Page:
Wilt Chamberlain is one of the most legendary figures in sports. From the time he scored 100 points in a game to his self-proclaimed record off the court (yes, that one), Wilt the Stilt was a player and person whose life was full of extremes. And as former Los Angeles Lakers teammate Jerry West once revealed, Chamberlain’s epic eating ability should be just as notable as everything else for which the Hall of Fame center was famous.
Wilt Chamberlain was incredibly unique
At 7-foot-1, Chamberlain already stood out more than nearly everyone he interacted with. But his gargantuan height barely scratches of surface of what made Wilt one-of-a-kind.
Before the Big Dipper was dominating the NBA, he was a show-stopping big man for the Harlem Globetrotters. Chamberlain left the University of Kansas after his junior season to entertain crowds with the Globetrotters for a year. Upon entering the NBA with the Philadelphia Warriors in 1959, he began his career with six straight scoring titles. His third season was one of the most epic in league history, averaging 50.4 points and 25.7 rebounds across 80 games.
Beyond the basketball court, Wilt lived a fascinating life. He owned a famous nightclub in New York City during his playing career. Following his NBA days, he played professional volleyball in the International Volleyball Association. And he struck up a friendship with Arnold Schwarzenegger, starring together in the film Conan the Destroyer.
On top of everything else, Wilt’s appetite for life included a jaw-dropping appetite for food.
Jerry West witnessed the full capacity of Wilt eating
After a highly-productive nine-year run, Chamberlain was dealt to the Lakers in 1968. The towering center joined West and Elgin Baylor in Tinseltown, where he’d eventually finish his career.
West, Chamberlain’s teammate of five seasons, told a story about a trip to Kansas City in which Wilt the Stilt demonstrated his love of eating. It started when the big man called Mr. Clutch at the hotel and invited him up to the room for dinner.
“I open the door and he’s got a towel tied around his neck, [and] he’s got a pair of basketball shorts on. That’s all he had on,” West explained. “I look around and I said, ‘Oh my God, what is this guy doing?’ There were three [giant] racks of ribs, there were six 7 Ups — he drank 7 Up like it was water. There were two one-pound brisket sandwiches. … Coleslaw, potato salad, barbecued beans, barbecued chicken. I’m sitting there thinking, ‘Oh my God, what’s going to happen here tonight?'”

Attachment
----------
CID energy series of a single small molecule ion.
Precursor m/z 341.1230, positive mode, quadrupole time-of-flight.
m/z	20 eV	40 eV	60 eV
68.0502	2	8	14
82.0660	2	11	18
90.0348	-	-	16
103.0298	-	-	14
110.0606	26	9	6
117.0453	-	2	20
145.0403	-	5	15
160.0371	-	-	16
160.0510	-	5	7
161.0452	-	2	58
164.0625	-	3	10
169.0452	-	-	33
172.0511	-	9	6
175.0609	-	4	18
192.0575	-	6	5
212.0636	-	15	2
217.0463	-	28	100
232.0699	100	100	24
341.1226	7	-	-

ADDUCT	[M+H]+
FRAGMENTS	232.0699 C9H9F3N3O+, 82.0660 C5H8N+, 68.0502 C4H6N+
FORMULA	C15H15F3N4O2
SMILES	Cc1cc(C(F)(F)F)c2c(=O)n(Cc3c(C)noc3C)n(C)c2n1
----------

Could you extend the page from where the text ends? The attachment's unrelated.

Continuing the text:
Once the Logo got past the initial shock, he accepted Chamberlain’s invitation to eat something. West said he ate a small piece of the brisket sandwich but could barely even finish that. Meanwhile, by the time the meal ended, there was hardly any food left.
“I think there was about half of one of these 7 Ups left,” West continued. “I said, ‘Have you been working out?’ Nope. I said, ‘How in the hell are you going to play tomorrow night?’ … Well, he goes out and gets 25 rebounds. And when I left there that night, his towel [made it look] like he was pregnant. I have no idea how a man could eat that much.”
Wilt Chamberlain had a Hall of Fame basketball career
With a little training, Chamberlain could have become quite the competitive eater. But his greatest abilities were on the court instead of around a table.
Even though he averaged just 17.7 points across five seasons in LA, Wilt still finished with a career average of 30.1. That’s due to six seasons with the Warriors in which he averaged a ridiculous 41.5 points. Chamberlain also led the league in rebounding 11 times, averaging 22.9 boards per game.
Chamberlain ended his career as a 13-time All-Star, a seven-time scoring champ, and a four-time MVP. He also managed to win a pair of rings in the latter half of his career, winning his first with the 76ers in 1967 and second with the Lakers in 1972. For his victory with the Purple and Gold, Wilt’s averages of 19.4 points and 23.2 rebounds helped him earn Finals MVP.
All in all, Chamberlain is one of the most accomplished players in basketball history. And you’d be hard-pressed to find someone with a stronger appetite.
All statistics courtesy of Basketball Reference.